The Lee-Enfield rifle is losing one of its last patrons with the decision by the Canadian Rangers to seek out a new battle rifle. It is, to-date, the second-oldest bolt-action rifle still in service, closely following Russia’s Mosin-Nagant.
And it isn’t because the rifle is no longer capable compared to firearms made in the most recent six decades, it’s due to a shortage of spare parts. As the Canadian Rangers expects to hit the 5,000 militiamen mark, they just don’t have enough Lee-Enfield No. 4s to equip their ranks with.
The Canadian Rangers are a volunteer force attached to the Canadian Forces reserve and are known as “The Eyes and Ears of the Canadian Army” and are usually the first responders to, well, anything in or near the arctic circle. And while they’re no longer called to engage with enemies, they still need rifles, what with the bears and all. (Interestingly enough, they’re also allowed to hunt while working.)
Yes, the Lee-Enfield is one of the few rifles that can operate consistently and reliably on top of America’s Hat, but with no new rifles in supply it makes sense for the rangers to start shopping for new guns. Although they’re not sure what they’re going to replace it with, they have decided on the caliber: .308 Winchester, the slightly-more-powerful civilian alternative to 7.62 NATO.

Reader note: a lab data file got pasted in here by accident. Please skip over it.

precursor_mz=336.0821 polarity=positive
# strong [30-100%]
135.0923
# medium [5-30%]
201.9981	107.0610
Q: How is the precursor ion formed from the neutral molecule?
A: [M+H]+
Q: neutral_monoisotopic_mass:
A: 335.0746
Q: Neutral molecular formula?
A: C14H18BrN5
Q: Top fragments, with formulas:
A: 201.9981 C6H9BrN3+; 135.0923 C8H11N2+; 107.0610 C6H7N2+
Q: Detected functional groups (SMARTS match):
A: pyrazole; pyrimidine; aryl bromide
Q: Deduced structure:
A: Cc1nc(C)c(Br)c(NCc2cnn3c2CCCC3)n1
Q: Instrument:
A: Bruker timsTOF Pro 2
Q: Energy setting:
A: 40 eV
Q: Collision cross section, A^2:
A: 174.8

They expect to have selected the replacement and put 10,000 into service by 2014, and for that number of rifles to be enough to keep the rangers fully-supplied for the next 30 years.
The Canadian Rangers aren’t the only force this year to begin retiring the Lee-Enfield and the .303 British cartridge. Following terrorist attacks in Mumbai, the Indian police have decided that their WWI-era Lee-Enfields are not at all adequate for service, particularly for police work. They will be replacing them with currently-issued AK-47s and upcoming INSAS rifles.